I don't cook turkey and there is not much anyone could say to make me change my mind about this bird. Why on earth would anyone want to eat turkey when there is duck or even chicken? But in comes Kenji Alt with his braised turkey leg idea, and for the first time in my life, I actually wanted to try a turkey dish. It turned out so good, I might actually cook turkey again. I followed Kenji's recipe pretty closely with a few minor tweaks:
- My legs came already cut into thighs and drum sticks. That made it easier to fit into the pan.
- I pre-salted them the night before.
- I needed to cook them almost 3 hours (the recipe said 2), though I did start at a lower temperature (250F instead of 275F).
- I felt like the sauce needed a bit of tomato product even though the recipe didn't call for it. Normally, I would have used a tablespoon or two of tomato paste, but I didn't have any on hand, so instead I finished it with a tablespoon of pomegranate syrup. It was not obtrusive, but added a great depth and complexity to the sauce.
Here is a thorough critic of the finished dish:
- The sauce was fantastic and abundant, which is important when cooking turkey. Really, where would Thanksgiving table be without the gravy? I only needed 1.5 Tbsp of butter and 1.5 Tbsp of flour to thicken.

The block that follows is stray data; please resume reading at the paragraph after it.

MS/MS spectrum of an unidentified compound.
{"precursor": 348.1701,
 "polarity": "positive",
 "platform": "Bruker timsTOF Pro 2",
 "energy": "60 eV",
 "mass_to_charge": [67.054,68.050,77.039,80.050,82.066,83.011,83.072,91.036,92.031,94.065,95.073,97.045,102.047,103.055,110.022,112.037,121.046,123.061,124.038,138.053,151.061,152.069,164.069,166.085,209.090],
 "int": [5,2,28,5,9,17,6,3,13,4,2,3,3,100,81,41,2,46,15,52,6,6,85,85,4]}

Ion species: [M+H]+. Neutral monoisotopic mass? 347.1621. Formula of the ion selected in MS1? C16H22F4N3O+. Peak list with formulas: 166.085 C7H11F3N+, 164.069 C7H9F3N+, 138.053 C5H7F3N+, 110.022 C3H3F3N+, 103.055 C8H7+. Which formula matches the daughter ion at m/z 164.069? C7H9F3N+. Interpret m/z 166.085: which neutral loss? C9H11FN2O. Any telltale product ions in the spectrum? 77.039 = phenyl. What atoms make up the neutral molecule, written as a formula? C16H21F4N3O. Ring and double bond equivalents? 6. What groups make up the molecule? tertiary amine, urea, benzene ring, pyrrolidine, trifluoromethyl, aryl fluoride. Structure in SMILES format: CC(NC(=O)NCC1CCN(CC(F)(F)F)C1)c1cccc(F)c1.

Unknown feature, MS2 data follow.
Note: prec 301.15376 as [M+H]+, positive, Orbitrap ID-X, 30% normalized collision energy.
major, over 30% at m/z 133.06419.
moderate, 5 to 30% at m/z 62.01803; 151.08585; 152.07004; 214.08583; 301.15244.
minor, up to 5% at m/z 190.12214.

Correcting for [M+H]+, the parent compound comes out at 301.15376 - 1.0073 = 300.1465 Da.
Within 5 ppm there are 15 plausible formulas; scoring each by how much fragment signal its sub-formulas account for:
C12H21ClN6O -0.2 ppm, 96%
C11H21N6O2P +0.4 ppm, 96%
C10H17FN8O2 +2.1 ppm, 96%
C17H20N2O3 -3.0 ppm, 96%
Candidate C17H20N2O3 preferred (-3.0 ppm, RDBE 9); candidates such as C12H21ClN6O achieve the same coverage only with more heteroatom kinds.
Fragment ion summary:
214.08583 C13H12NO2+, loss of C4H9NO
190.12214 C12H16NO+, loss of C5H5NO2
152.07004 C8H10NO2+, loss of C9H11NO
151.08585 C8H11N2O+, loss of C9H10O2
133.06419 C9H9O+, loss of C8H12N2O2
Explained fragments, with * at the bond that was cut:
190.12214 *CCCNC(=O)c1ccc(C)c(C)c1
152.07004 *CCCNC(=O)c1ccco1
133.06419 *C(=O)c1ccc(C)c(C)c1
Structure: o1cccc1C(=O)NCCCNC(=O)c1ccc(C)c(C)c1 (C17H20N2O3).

- The texture of the meat that was submerged in the sauce during cooking was outstanding -- succulent and very soft.
- The texture of the meat that was above the sauce was a bit dry. The basic idea of this dish is that you keep the skin above the liquid to prevent it from getting soggy. As any remedy, this one is not without side effects. The skin was indeed tasty. But the meat in those parts was a tad dry -- not a show stopper, and I doubt anyone besides Jason and me would notice. With enough sauce, it was all delicious, but I think I would do it a bit differently next time. Thighs were easier to deal with. The skin was flat and on top so it was easy to keep just that part above the liquid. If I wanted to keep the skin crisp, I would only use thighs. The drumsticks have the skin all around, so you have to decide how much meat you want to sacrifice to the crispy skin. If I was cooking drumsticks, I would not worry about crispy skin and flip them half way through or cook partially covered.
- The parts of meat that came out perfectly (the parts submerged in the liquid) reminded me of coq au vin. Not that I've ever tasted a real coq au vin, but that's what I always imagined it would taste like. The original dish was created for a rooster that would be a tough old bird and required hours of slow cooking to soften. Do you know where to get an old rooster? I don't. The chickens we buy in the stores are tender babies whose legs soften almost immediately. I've made yummy dishes with them that involve red wine and mushrooms, but that's not coq au vin. Is "dinde au vin" a dish? If not, it should be.